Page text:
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Tech Clusters in Southern Arizona Examined

August 16, 2002

Arizona was one of the first states to embrace cluster-based economic development in the early 1990s. While the formal clusters have had varying degrees of success since then, one of the challenges of a cluster-based approach to technology-based economic development is the fractionalized focus across sectors. Because of this, clusters can end up competing against each other for limited public resources, making cross-sector strategies difficult to identify or implement.

Research and studies also are usually concentrated on a particular sector rather than looking at the similar needs and issues that arise in several clusters or span many clusters.

The University of Arizona released a study earlier this year that establishes for the first time in Southern Arizona baseline measurements for all six of the region's technology clusters: aerospace, bioindustry, environmental technology, information technology, optics/photonics, and plastics and advanced composite materials.

By designing a study that examines all six clusters using a consistent methodology, the University's Office of Economic Development felt the results would facilitate future evaluation of the health and progress of each of all clusters. The study captured primary data in many areas, including interaction between firms and clusters, workforce, finances, longevity, ownership and size. The impact of September 11 also is examined.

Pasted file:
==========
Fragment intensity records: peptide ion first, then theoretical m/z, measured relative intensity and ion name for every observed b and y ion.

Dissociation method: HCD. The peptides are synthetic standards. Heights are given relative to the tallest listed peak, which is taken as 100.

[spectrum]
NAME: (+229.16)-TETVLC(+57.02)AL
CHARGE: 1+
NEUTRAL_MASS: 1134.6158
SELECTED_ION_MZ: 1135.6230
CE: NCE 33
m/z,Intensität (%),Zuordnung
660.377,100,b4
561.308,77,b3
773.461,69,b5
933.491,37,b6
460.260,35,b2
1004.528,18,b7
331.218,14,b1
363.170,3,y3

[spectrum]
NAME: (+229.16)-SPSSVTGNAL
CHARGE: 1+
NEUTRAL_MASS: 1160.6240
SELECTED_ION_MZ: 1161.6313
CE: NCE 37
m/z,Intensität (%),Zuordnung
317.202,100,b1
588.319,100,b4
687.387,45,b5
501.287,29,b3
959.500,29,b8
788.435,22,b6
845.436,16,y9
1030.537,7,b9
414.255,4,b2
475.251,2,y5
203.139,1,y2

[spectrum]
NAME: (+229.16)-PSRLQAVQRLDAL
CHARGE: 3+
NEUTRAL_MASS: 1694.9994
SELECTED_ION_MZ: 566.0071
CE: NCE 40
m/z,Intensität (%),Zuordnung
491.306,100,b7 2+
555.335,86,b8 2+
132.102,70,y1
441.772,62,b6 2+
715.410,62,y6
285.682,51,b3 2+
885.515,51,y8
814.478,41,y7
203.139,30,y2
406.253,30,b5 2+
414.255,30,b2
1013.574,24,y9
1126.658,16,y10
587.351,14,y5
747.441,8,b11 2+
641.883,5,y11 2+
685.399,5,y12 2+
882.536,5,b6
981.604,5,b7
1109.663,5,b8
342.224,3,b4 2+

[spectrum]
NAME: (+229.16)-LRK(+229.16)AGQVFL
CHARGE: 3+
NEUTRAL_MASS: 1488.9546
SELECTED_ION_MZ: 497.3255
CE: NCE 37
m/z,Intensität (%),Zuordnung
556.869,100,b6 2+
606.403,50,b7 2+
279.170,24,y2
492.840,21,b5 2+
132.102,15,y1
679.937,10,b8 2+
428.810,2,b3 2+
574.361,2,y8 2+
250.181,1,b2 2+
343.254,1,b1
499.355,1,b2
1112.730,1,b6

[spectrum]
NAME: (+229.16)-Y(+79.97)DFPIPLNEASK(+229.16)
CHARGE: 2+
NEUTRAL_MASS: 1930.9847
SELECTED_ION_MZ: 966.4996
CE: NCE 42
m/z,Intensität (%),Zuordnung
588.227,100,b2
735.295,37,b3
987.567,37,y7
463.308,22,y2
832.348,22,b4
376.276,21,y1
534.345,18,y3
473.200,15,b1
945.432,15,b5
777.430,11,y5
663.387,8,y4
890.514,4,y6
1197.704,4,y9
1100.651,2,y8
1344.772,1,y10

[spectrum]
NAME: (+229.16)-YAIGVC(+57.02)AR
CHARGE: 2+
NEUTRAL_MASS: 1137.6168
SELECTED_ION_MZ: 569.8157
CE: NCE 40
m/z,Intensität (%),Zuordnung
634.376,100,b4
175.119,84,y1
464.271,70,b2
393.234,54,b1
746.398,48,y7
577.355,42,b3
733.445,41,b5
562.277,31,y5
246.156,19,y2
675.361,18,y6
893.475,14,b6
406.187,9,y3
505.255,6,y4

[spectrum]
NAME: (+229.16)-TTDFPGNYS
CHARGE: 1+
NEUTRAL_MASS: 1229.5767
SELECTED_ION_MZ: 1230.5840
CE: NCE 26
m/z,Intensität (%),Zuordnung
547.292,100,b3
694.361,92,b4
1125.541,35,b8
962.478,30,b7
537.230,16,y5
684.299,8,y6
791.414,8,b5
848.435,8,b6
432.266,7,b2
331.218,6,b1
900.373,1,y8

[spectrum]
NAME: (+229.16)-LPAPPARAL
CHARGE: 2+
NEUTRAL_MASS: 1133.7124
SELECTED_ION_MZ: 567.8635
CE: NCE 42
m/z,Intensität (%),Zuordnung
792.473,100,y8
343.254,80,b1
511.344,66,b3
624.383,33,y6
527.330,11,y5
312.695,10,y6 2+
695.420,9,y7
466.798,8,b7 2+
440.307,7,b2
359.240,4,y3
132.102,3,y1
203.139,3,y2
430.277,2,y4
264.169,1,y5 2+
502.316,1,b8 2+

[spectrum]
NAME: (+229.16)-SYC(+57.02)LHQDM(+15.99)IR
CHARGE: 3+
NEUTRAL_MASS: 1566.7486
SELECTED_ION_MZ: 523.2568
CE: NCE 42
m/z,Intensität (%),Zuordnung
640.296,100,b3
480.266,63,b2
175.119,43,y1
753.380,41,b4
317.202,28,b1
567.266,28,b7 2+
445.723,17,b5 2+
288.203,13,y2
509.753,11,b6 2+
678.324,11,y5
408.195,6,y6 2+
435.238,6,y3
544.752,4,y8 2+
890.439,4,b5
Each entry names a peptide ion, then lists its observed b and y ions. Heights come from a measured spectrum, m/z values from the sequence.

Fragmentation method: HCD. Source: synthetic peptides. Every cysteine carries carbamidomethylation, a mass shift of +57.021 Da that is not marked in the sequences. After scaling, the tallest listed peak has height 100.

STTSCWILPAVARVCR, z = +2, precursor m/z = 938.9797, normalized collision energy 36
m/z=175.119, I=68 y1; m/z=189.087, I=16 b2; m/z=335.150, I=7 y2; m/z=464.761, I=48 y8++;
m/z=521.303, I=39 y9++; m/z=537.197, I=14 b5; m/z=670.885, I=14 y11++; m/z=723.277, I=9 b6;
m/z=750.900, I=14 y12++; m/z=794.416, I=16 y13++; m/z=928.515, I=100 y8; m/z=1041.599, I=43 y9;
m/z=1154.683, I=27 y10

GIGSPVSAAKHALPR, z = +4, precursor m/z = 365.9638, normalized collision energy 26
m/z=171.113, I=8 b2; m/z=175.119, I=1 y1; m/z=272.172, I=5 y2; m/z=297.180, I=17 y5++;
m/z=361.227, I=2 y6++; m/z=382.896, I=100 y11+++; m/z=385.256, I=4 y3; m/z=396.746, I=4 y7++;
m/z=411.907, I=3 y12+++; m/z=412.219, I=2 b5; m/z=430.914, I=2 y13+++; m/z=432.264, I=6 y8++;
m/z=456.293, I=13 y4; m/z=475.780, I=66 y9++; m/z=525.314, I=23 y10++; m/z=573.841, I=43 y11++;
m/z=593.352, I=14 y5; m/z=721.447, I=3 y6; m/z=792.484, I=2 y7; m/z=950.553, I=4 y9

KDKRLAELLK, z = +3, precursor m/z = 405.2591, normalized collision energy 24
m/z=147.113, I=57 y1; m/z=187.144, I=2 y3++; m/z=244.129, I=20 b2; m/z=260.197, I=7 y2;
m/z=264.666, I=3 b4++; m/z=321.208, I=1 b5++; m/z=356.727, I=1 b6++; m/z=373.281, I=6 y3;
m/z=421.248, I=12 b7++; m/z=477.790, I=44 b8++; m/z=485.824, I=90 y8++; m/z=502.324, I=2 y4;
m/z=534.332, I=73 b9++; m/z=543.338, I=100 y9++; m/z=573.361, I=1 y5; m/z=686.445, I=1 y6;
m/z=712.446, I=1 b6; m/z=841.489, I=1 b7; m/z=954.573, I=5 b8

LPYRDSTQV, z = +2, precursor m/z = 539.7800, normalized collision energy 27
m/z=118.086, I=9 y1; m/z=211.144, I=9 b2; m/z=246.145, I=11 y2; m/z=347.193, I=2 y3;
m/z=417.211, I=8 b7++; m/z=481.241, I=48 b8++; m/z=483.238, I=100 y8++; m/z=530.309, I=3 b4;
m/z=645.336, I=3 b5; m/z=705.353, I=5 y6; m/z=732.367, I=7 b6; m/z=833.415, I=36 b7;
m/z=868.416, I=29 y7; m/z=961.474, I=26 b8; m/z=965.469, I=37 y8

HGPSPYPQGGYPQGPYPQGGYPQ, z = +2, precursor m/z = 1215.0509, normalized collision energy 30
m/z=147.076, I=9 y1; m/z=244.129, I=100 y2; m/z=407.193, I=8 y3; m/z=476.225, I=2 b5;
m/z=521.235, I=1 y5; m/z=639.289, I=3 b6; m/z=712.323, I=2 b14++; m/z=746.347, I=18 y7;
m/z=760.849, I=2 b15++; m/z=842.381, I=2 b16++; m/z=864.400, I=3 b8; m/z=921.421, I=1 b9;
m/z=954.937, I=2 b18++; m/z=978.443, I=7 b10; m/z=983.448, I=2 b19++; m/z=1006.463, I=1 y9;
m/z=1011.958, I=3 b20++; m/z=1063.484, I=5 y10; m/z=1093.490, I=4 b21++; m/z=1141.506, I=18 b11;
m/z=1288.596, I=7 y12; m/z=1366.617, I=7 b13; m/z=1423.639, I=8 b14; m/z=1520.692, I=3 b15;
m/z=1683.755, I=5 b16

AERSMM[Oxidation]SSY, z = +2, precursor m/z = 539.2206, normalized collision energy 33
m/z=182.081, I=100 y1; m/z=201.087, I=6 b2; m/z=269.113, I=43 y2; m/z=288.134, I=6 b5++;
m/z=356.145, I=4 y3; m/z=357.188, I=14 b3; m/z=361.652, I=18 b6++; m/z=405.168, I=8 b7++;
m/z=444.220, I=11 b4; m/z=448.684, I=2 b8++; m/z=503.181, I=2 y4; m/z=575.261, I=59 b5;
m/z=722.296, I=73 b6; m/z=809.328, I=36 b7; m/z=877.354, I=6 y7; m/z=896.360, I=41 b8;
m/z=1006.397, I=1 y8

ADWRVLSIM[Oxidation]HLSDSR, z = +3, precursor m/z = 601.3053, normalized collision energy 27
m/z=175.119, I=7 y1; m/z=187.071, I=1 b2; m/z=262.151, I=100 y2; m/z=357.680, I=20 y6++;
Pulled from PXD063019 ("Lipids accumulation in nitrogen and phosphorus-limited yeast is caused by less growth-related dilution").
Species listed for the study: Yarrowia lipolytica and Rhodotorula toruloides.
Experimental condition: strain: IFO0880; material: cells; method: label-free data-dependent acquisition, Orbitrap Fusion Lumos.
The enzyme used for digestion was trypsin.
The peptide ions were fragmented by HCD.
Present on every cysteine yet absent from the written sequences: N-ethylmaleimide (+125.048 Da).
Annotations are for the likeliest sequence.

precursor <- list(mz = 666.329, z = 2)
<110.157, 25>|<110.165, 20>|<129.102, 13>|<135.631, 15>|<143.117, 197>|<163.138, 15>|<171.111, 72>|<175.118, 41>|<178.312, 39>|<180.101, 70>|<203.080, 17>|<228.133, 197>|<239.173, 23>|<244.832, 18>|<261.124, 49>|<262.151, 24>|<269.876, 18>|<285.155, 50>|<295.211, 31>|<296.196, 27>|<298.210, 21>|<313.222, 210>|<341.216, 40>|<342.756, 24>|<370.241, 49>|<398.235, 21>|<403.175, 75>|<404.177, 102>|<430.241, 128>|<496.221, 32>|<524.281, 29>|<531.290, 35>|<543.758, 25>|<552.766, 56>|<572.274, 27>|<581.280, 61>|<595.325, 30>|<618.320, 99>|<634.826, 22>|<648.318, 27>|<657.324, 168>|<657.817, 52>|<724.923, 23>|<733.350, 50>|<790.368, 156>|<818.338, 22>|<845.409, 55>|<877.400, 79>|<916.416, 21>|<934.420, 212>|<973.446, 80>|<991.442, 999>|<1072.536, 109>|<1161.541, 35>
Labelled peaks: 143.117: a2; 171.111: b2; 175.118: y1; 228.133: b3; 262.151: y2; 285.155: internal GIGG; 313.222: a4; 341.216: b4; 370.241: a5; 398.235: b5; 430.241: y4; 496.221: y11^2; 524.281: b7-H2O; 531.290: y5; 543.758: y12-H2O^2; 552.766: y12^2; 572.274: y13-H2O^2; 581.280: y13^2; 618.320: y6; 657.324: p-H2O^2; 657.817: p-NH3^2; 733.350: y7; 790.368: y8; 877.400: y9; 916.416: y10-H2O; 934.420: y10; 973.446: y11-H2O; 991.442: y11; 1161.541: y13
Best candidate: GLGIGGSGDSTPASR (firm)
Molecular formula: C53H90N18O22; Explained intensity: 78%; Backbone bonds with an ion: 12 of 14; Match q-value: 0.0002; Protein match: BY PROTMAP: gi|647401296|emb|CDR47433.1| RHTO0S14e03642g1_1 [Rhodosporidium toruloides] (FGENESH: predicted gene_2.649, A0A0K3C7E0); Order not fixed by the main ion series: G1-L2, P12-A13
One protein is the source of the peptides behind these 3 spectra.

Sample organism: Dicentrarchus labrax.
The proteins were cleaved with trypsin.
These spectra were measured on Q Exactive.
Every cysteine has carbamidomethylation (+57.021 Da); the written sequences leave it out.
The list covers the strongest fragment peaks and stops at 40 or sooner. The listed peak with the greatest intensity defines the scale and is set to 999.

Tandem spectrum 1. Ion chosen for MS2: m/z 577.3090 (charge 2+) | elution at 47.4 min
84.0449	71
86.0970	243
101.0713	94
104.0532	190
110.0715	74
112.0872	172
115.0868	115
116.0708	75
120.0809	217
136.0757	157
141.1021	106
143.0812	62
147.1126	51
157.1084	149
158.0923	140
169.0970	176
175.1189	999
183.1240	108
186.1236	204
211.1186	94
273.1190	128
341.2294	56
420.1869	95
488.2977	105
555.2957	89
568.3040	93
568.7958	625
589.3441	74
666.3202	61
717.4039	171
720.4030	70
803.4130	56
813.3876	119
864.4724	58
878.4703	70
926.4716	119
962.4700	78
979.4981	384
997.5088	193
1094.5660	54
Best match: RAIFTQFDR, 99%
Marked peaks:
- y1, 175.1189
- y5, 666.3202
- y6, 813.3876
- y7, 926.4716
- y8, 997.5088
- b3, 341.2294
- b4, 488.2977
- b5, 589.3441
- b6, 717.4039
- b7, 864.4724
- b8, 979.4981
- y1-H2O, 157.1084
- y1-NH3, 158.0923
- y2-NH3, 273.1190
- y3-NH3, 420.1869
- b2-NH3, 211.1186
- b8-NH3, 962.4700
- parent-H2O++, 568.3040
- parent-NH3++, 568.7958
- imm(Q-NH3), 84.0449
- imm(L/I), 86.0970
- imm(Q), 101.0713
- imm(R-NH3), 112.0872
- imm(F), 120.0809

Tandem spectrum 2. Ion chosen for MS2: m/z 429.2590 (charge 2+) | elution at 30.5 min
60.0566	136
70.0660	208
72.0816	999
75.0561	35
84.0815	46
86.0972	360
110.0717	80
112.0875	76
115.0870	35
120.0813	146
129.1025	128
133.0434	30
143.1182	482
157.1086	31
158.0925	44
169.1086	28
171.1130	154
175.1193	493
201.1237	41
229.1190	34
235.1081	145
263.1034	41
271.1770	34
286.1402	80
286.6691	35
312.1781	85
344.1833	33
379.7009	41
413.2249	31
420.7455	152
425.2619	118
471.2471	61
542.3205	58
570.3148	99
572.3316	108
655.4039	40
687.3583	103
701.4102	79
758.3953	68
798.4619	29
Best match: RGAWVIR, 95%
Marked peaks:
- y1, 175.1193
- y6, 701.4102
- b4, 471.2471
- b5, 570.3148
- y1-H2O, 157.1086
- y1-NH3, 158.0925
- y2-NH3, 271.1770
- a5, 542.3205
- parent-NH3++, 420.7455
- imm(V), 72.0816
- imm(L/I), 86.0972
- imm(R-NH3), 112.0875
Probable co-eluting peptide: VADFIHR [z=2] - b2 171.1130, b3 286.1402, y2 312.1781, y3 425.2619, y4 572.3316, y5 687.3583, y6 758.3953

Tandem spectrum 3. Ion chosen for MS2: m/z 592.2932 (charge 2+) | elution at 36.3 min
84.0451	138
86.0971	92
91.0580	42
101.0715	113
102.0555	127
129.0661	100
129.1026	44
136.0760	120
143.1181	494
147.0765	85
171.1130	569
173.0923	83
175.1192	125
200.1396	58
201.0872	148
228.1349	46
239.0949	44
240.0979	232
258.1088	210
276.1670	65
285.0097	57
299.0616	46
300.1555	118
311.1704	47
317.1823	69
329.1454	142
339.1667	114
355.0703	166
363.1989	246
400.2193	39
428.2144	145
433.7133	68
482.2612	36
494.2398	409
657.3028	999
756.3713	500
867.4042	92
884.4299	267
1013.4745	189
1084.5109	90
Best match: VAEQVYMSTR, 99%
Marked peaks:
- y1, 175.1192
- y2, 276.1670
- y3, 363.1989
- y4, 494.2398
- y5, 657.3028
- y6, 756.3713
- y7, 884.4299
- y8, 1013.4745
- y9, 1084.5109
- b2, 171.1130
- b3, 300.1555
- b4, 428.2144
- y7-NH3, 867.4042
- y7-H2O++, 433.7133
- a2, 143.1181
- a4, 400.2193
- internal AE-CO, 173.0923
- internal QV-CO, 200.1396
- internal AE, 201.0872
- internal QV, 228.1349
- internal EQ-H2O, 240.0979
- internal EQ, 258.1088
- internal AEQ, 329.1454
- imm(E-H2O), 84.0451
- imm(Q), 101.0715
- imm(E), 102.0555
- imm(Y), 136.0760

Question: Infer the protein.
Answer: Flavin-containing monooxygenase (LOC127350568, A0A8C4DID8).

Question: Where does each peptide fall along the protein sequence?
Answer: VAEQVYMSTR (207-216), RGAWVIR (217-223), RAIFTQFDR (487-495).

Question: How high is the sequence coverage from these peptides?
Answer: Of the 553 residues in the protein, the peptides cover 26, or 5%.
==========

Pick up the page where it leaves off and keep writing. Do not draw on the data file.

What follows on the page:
The results revealed that despite nearly a decade of cluster-based ED at the state level, there remained tremendous opportunity to strengthen the region's competitiveness through the benefits of partnering, strategic alliances, joint ventures and basic networking:

  • The number of firms engaging in collaboration and joint ventures was very low — ranging from 8 to 22 percent across the sectors.
  • Approximately 20 percent of the firms involved in the survey purchase R&D services, and two-thirds of those acquire some or all of that research in Southern Arizona. Only 12 percent of other procurement budgets is spent in the Tucson area.
  • More than 50 percent of the industrial participants in the project did not belong to any of the cluster organizations currently; the prospects for greater alliances and partnerships is greatly enhanced, particularly in clusters with participation rates of less than 15 percent.
  • A full 86 percent of the tech firms used the Internet for developing buyer-seller relationships.

The Office of Economic Development further points out the project yielded two additional and equally valuable resources for the region: a directory of profiles for more than 400 tech firms located in the area and extensive supply chain and procurement information for use in Tucson's business assistance efforts. The complete Industry Clusters in Southern Arizona 2001 Status Report can be downloaded at: http://oed.arizona.edu/updates.htm